Non-tariff barriers or NTBs are the most difficult hurdles to leap over and get rid of when talking about free trade. Recently there have been claims that the region is still beset by a host of NTBs.
For the East African Community (EAC) countries bent on deeper economic integration, NTBs will always be the spanner in the works. Regional policymakers must handle the issue squarely head on and with complete transparency and honesty. The downside is NTBs inspire suspicion and bad feeling which probably no one wants to have in the EAC and cause consumer prices to remain relatively high.
In very simple terms, NTBs are not import duties, but any number of procedures or standards requirements intended to frustrate the importer. This is not to say that standards are irrelevant. They certainly are. Only that it is quesitonable to use standards and other procedures as tools to kill off competition.
One of the main challenges facing the regulation of non-tariff measures is where to draw the line between protectionist and non-protectionist non-tariff measures.
Non-tariff barriers also include a wide variety of operating practices ranging from bureaucratic delays in processing request for permits, political squabbles, ‘buy national’ campaigns, infrastructure headaches and unethical business practices.
Governments will often justify NTBs on the basis of proctecting ‘national interests’. There is the need to protect infant (domestic) industries and the environment. It is just as important to protect human health and safety. These are classified as TBTs and SPSs. The jargon can get tiresome, but its important to understand it.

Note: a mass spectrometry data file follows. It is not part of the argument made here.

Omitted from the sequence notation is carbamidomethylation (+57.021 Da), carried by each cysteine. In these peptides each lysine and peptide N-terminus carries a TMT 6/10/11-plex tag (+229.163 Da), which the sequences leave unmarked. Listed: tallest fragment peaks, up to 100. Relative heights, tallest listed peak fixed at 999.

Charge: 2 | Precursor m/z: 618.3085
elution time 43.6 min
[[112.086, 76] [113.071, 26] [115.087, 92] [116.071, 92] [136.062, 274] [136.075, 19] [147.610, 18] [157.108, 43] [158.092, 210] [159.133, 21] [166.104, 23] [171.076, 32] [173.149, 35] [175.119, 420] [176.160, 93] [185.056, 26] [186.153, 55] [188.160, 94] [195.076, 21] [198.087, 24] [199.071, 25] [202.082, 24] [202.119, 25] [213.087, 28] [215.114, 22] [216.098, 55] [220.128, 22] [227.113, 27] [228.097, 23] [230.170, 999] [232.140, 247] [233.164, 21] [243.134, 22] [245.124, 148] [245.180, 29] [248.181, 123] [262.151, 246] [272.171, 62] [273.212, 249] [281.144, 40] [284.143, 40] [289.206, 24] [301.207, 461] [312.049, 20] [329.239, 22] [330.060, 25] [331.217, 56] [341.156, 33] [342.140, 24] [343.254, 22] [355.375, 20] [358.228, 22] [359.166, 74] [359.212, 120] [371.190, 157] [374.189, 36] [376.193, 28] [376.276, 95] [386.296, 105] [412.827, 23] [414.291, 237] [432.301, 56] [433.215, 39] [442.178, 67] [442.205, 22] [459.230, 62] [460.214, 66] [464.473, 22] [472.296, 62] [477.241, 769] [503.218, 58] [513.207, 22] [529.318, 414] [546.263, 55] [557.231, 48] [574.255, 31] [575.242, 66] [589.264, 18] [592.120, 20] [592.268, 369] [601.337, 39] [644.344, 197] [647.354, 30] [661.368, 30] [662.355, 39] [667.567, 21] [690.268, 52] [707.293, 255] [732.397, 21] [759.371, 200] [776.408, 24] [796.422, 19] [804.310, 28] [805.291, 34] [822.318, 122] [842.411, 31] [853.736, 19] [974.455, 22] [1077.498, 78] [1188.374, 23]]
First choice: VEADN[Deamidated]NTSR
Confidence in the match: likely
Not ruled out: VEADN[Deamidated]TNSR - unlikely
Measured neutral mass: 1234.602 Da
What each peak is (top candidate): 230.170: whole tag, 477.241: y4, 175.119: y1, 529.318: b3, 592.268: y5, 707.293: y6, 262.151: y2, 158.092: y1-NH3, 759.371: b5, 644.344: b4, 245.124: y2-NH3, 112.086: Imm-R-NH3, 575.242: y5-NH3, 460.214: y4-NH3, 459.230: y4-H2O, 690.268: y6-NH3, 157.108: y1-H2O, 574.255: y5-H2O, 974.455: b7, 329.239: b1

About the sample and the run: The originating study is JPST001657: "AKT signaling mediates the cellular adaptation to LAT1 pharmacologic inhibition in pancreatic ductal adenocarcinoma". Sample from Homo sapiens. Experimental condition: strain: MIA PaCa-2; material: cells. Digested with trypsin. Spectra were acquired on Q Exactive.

Technical Barriers to Trade (TBTs) covers all kinds of technical regulations like weight, colour, texture and so on. Sanitary and Phytosanitary (SPS) measures revolve around ensuring the product is safe for public consumption.
Not long ago, research by the United Nations Conference on Trade and Development (UNCTAD) found that about half of the non-tariff measures considered to be burdensome by firms in the 11 developing and least developed countries were related to TBT/SPS measures. Business surveys also show that, for exporters, more than 70% of burdensome non-tariff measures raise a procedural obstacles.
As competition in the region, intensifies, companies are bound to attempt request their relevant national governments to help them by putting up some NTBs. No one will admit it of course, but these things do happen in the corridors of power. Non-tariff measures can be used by political interests to protect domestic producers.
NTBs, and in particular technical barriers to trade and sanitary and phytosanitary measures, are often the first and best instruments to achieve public policy objectives.
A report by the World Trade Organisation (WTO) reveals how the fragmentation of supply chains and growing attention by consumers to quality and safety of food products have contributed to an increase in both governmental and private measures related to food safety and quality.
The trade and welfare effects of quality measures such as technical barriers to trade and sanitary and phytosanitary measures depend on whether they address genuine market failures. If a measure is applied only to protect domestic producers, both trade and welfare in the importing country decrease. If, however, the measure corrects a market failure, welfare is likely to increase with ambiguous effects on trade.
NTBs increase fixed costs and therefore deter market entry. Standards must also be regionally based and not selectively national.
But however attractive NTBs may look in the short term, for a future prosperous East Africa, we are inviting trouble.
Source: East African Business Week
Disclaimer: The views and opinions expressed in this article are those of the authors and do not necessarily reflect the official policy or position of TradeMark Africa.